Remembering the Sega Dreamcast

Written by bit-tech Staff

September 29, 2009 | 09:05

Tags: #crazy-taxi #dreamcast #feature #old #resident-evil #saturn #soul-calibur

Companies: #sega

Revisiting the Sega Dreamcast

At heart, all of us on bit-tech and Custom PC are a school of staunch PC gamers. However, with the majority of us being in our mid to late twenties, we also belong to the PlayStation Generation. We’re PC gamers now, but there was a time when we didn’t know any better.

Our favourite console back in the day was the Sega Dreamcast; a gorgeous, solid and (unbelievably) still active console that proved to be just a little bit too ahead of it’s time. We loved the Dreamcast. The controllers were abysmally uncomfortable, the Tamagotchi-like memory cards were ridiculous, and it was utterly void of the street cred’ earned by owning a Sony PlayStation, but we loved it despite the fact that it died a slow, painful death.

Still, being dead is not the same as being forgotten, so since September 2009 marked the ten year anniversary of the Dreamcast’s European release, we felt we had to raise a gamepad to our forgotten love and we promptly set about assembling this feature. We also put together a retro gaming hub in the labs, though this article is more than just an excuse to sit around playing Crazy Taxi all day. Honest.

Remembering the Sega Dreamcast Remembering the Sega Dreamcast

There’s a school of thought amongst gamers that you should never go back and play old games after a few years have passed. The idea is that it just won’t be as good an experience, and your fond gaming memories will turn from warm and fuzzy thoughts that keep you going through the never-ending run of World War 2 games. We’re dismissive of such notions though, and so promptly set about playing some of best (and nearest) Dreamcast games we could get our hands on.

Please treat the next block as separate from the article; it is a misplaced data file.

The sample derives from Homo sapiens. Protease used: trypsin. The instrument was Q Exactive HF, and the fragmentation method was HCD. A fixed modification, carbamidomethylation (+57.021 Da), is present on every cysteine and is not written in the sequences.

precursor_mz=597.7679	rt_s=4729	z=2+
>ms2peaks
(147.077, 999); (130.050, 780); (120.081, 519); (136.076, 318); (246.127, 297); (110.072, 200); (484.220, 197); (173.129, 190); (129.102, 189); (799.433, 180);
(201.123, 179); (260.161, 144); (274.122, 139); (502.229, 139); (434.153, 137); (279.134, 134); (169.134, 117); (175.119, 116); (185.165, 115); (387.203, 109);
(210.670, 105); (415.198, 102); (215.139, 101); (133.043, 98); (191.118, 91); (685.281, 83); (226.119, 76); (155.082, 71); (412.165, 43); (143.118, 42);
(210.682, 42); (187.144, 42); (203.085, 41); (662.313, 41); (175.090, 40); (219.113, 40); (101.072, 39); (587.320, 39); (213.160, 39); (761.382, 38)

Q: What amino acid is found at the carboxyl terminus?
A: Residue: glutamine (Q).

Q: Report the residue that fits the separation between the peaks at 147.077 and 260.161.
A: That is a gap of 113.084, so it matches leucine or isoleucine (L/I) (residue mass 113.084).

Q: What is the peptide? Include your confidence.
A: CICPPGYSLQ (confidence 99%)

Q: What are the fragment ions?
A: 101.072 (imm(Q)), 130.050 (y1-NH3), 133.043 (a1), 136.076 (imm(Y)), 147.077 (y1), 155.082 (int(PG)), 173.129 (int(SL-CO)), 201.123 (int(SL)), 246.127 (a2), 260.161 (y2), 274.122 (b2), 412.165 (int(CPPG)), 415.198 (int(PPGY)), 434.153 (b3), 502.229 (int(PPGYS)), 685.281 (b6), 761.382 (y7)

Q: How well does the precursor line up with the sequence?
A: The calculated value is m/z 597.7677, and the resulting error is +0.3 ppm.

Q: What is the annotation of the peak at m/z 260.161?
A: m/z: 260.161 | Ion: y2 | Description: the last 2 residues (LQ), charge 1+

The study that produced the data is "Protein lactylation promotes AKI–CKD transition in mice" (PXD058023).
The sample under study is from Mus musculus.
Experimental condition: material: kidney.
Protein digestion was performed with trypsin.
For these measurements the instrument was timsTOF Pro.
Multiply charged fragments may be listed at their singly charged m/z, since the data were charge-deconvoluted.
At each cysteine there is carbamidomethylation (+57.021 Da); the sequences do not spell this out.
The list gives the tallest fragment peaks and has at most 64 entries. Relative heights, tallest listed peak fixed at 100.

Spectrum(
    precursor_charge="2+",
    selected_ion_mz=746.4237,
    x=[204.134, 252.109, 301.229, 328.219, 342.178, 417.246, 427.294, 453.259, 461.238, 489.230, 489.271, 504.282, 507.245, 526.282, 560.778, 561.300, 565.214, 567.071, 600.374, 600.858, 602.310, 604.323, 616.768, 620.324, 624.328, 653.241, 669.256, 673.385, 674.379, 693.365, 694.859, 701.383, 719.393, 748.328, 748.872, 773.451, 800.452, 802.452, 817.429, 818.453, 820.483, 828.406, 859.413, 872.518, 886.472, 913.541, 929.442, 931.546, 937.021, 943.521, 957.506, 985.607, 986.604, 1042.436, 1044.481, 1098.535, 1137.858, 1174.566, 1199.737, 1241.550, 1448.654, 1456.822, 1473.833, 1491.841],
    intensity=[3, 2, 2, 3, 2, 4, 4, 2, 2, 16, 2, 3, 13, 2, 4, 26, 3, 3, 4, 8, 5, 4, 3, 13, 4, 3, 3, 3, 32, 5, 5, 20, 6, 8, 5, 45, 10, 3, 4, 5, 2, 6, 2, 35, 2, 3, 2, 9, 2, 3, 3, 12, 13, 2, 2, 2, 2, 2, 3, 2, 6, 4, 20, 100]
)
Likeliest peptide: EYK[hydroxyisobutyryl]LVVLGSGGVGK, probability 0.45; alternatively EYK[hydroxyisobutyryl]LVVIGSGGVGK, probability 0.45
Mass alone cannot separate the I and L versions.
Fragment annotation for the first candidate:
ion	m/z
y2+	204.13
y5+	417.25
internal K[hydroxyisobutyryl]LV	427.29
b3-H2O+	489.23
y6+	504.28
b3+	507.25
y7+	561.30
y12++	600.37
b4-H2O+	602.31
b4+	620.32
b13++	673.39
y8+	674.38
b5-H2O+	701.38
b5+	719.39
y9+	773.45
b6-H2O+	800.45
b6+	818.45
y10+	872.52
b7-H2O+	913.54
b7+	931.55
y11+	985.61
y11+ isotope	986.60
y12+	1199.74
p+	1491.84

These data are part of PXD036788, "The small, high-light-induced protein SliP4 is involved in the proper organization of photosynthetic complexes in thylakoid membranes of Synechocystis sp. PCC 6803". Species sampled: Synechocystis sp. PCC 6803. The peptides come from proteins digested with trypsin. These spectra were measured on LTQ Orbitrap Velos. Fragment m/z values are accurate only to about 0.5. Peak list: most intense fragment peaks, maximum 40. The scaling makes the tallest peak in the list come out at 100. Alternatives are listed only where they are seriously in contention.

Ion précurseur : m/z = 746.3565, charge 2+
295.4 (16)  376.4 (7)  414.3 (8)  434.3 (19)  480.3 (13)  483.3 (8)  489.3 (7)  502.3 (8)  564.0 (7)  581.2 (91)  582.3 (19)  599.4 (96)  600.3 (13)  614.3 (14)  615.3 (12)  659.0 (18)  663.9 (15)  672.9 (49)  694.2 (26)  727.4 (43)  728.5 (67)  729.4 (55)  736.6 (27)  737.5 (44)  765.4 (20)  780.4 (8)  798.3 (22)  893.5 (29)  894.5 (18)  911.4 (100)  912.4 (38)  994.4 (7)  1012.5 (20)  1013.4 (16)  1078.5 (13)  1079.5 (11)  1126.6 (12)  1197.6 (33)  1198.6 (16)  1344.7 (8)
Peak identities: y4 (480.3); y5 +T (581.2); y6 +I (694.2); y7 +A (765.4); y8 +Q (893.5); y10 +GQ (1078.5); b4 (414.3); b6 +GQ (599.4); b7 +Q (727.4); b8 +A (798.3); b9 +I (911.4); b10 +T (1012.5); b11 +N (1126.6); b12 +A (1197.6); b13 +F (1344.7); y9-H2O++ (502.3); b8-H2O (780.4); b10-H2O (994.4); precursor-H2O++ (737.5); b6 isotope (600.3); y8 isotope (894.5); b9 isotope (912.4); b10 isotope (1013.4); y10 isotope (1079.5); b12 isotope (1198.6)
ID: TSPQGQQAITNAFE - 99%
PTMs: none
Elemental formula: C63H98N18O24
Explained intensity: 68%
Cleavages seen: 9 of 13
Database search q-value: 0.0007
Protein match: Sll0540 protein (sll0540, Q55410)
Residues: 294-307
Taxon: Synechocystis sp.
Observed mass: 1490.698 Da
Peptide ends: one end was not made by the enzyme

Whether the games lived up to expectations or not is something we’ll let you find out for yourselves, but we will say that we all came away from the controller with a newfound respect for what the Dreamcast could do. Sega has been the butt of many jokes for the way the Saturn and the Dreamcast flopped, and though nowadays we spend a lot of time talking about consolitification, it’s worth remembering just how ahead of the curve the Dreamcast was.

Not only was the Dreamcast the first home console to try to make internet gaming available on a wide scale, but it was also one of the first consoles to try to develop a cultural identity of it’s own. Over the next few pages we take a walk down memory lane, discussing the Dreamcast hardware, why the console was doomed to failure because of piracy troubles, and how the games hold up by today’s standards. Also; diverging opinions on the Dreamcast controller.

We’ll inevitably be talking about the Dreamcast some more in the bit-tech Gaming Podcast later this week, so keep an eye on the podcast filter for that. In the meantime, if you’ve got any fond or damning memories of your own, then let us know in the forums.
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